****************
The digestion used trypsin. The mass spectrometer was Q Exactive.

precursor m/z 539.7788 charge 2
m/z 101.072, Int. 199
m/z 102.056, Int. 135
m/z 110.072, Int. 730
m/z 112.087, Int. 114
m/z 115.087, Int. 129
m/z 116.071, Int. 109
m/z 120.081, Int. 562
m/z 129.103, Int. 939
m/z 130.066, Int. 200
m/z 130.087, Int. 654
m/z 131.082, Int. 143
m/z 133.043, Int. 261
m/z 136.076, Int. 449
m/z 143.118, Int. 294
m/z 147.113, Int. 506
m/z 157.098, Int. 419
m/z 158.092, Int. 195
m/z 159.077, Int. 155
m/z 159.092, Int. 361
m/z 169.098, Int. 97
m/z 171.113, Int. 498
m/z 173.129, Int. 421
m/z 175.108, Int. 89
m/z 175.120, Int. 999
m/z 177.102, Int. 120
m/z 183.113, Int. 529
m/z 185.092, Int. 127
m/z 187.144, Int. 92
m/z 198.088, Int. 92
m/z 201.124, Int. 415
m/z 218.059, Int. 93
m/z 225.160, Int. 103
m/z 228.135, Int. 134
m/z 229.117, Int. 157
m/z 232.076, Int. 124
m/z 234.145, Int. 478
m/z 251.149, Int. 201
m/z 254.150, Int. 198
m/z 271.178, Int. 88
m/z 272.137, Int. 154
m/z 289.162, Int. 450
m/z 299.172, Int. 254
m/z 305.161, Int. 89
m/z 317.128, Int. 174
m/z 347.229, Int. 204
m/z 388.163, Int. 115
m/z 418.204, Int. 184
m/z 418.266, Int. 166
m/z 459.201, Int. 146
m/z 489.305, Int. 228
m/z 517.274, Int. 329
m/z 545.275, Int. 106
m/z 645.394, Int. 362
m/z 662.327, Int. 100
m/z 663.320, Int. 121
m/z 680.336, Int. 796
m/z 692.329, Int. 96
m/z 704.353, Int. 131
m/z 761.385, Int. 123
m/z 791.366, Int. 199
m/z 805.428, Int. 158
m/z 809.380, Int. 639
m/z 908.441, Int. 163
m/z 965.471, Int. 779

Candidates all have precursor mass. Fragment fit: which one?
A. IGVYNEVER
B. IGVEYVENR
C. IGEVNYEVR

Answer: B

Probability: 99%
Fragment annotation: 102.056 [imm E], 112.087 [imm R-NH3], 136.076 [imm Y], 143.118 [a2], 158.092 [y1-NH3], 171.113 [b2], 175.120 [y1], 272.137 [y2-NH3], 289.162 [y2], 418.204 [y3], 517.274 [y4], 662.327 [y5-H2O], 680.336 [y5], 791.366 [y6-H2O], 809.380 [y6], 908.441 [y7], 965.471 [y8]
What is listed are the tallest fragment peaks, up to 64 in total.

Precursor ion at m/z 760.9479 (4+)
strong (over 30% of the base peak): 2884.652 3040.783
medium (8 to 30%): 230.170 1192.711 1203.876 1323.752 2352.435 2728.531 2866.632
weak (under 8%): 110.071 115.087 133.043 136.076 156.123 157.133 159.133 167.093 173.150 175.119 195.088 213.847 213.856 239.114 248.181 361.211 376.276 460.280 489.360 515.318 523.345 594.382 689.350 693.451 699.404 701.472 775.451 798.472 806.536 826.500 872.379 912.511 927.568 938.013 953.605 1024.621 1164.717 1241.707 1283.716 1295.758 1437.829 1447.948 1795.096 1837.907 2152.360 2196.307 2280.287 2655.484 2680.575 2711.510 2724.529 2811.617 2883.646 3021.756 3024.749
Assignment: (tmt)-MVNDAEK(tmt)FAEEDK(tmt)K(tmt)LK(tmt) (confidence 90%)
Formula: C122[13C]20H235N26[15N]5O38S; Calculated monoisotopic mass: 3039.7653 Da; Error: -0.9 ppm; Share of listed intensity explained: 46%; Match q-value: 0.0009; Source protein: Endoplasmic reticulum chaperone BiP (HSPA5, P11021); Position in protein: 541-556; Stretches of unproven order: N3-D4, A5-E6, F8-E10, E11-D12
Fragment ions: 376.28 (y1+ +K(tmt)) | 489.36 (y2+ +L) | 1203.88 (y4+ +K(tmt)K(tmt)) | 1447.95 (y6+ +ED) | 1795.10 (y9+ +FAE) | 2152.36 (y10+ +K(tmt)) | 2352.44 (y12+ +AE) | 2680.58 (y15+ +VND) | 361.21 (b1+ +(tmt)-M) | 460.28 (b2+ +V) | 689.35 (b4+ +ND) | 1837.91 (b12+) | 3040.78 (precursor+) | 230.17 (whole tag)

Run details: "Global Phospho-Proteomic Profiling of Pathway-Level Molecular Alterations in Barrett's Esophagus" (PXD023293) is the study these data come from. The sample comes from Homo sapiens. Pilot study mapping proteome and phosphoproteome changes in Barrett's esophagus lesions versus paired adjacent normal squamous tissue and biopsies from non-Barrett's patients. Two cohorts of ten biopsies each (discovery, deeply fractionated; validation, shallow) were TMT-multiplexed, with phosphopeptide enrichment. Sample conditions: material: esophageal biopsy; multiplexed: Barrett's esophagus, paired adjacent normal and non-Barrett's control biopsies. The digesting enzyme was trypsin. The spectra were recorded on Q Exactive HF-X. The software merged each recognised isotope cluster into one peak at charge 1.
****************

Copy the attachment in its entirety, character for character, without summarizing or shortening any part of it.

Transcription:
The digestion used trypsin. The mass spectrometer was Q Exactive.

precursor m/z 539.7788 charge 2
m/z 101.072, Int. 199
m/z 102.056, Int. 135
m/z 110.072, Int. 730
m/z 112.087, Int. 114
m/z 115.087, Int. 129
m/z 116.071, Int. 109
m/z 120.081, Int. 562
m/z 129.103, Int. 939
m/z 130.066, Int. 200
m/z 130.087, Int. 654
m/z 131.082, Int. 143
m/z 133.043, Int. 261
m/z 136.076, Int. 449
m/z 143.118, Int. 294
m/z 147.113, Int. 506
m/z 157.098, Int. 419
m/z 158.092, Int. 195
m/z 159.077, Int. 155
m/z 159.092, Int. 361
m/z 169.098, Int. 97
m/z 171.113, Int. 498
m/z 173.129, Int. 421
m/z 175.108, Int. 89
m/z 175.120, Int. 999
m/z 177.102, Int. 120
m/z 183.113, Int. 529
m/z 185.092, Int. 127
m/z 187.144, Int. 92
m/z 198.088, Int. 92
m/z 201.124, Int. 415
m/z 218.059, Int. 93
m/z 225.160, Int. 103
m/z 228.135, Int. 134
m/z 229.117, Int. 157
m/z 232.076, Int. 124
m/z 234.145, Int. 478
m/z 251.149, Int. 201
m/z 254.150, Int. 198
m/z 271.178, Int. 88
m/z 272.137, Int. 154
m/z 289.162, Int. 450
m/z 299.172, Int. 254
m/z 305.161, Int. 89
m/z 317.128, Int. 174
m/z 347.229, Int. 204
m/z 388.163, Int. 115
m/z 418.204, Int. 184
m/z 418.266, Int. 166
m/z 459.201, Int. 146
m/z 489.305, Int. 228
m/z 517.274, Int. 329
m/z 545.275, Int. 106
m/z 645.394, Int. 362
m/z 662.327, Int. 100
m/z 663.320, Int. 121
m/z 680.336, Int. 796
m/z 692.329, Int. 96
m/z 704.353, Int. 131
m/z 761.385, Int. 123
m/z 791.366, Int. 199
m/z 805.428, Int. 158
m/z 809.380, Int. 639
m/z 908.441, Int. 163
m/z 965.471, Int. 779

Candidates all have precursor mass. Fragment fit: which one?
A. IGVYNEVER
B. IGVEYVENR
C. IGEVNYEVR

Answer: B

Probability: 99%
Fragment annotation: 102.056 [imm E], 112.087 [imm R-NH3], 136.076 [imm Y], 143.118 [a2], 158.092 [y1-NH3], 171.113 [b2], 175.120 [y1], 272.137 [y2-NH3], 289.162 [y2], 418.204 [y3], 517.274 [y4], 662.327 [y5-H2O], 680.336 [y5], 791.366 [y6-H2O], 809.380 [y6], 908.441 [y7], 965.471 [y8]
What is listed are the tallest fragment peaks, up to 64 in total.

Precursor ion at m/z 760.9479 (4+)
strong (over 30% of the base peak): 2884.652 3040.783
medium (8 to 30%): 230.170 1192.711 1203.876 1323.752 2352.435 2728.531 2866.632
weak (under 8%): 110.071 115.087 133.043 136.076 156.123 157.133 159.133 167.093 173.150 175.119 195.088 213.847 213.856 239.114 248.181 361.211 376.276 460.280 489.360 515.318 523.345 594.382 689.350 693.451 699.404 701.472 775.451 798.472 806.536 826.500 872.379 912.511 927.568 938.013 953.605 1024.621 1164.717 1241.707 1283.716 1295.758 1437.829 1447.948 1795.096 1837.907 2152.360 2196.307 2280.287 2655.484 2680.575 2711.510 2724.529 2811.617 2883.646 3021.756 3024.749
Assignment: (tmt)-MVNDAEK(tmt)FAEEDK(tmt)K(tmt)LK(tmt) (confidence 90%)
Formula: C122[13C]20H235N26[15N]5O38S; Calculated monoisotopic mass: 3039.7653 Da; Error: -0.9 ppm; Share of listed intensity explained: 46%; Match q-value: 0.0009; Source protein: Endoplasmic reticulum chaperone BiP (HSPA5, P11021); Position in protein: 541-556; Stretches of unproven order: N3-D4, A5-E6, F8-E10, E11-D12
Fragment ions: 376.28 (y1+ +K(tmt)) | 489.36 (y2+ +L) | 1203.88 (y4+ +K(tmt)K(tmt)) | 1447.95 (y6+ +ED) | 1795.10 (y9+ +FAE) | 2152.36 (y10+ +K(tmt)) | 2352.44 (y12+ +AE) | 2680.58 (y15+ +VND) | 361.21 (b1+ +(tmt)-M) | 460.28 (b2+ +V) | 689.35 (b4+ +ND) | 1837.91 (b12+) | 3040.78 (precursor+) | 230.17 (whole tag)

Run details: "Global Phospho-Proteomic Profiling of Pathway-Level Molecular Alterations in Barrett's Esophagus" (PXD023293) is the study these data come from. The sample comes from Homo sapiens. Pilot study mapping proteome and phosphoproteome changes in Barrett's esophagus lesions versus paired adjacent normal squamous tissue and biopsies from non-Barrett's patients. Two cohorts of ten biopsies each (discovery, deeply fractionated; validation, shallow) were TMT-multiplexed, with phosphopeptide enrichment. Sample conditions: material: esophageal biopsy; multiplexed: Barrett's esophagus, paired adjacent normal and non-Barrett's control biopsies. The digesting enzyme was trypsin. The spectra were recorded on Q Exactive HF-X. The software merged each recognised isotope cluster into one peak at charge 1.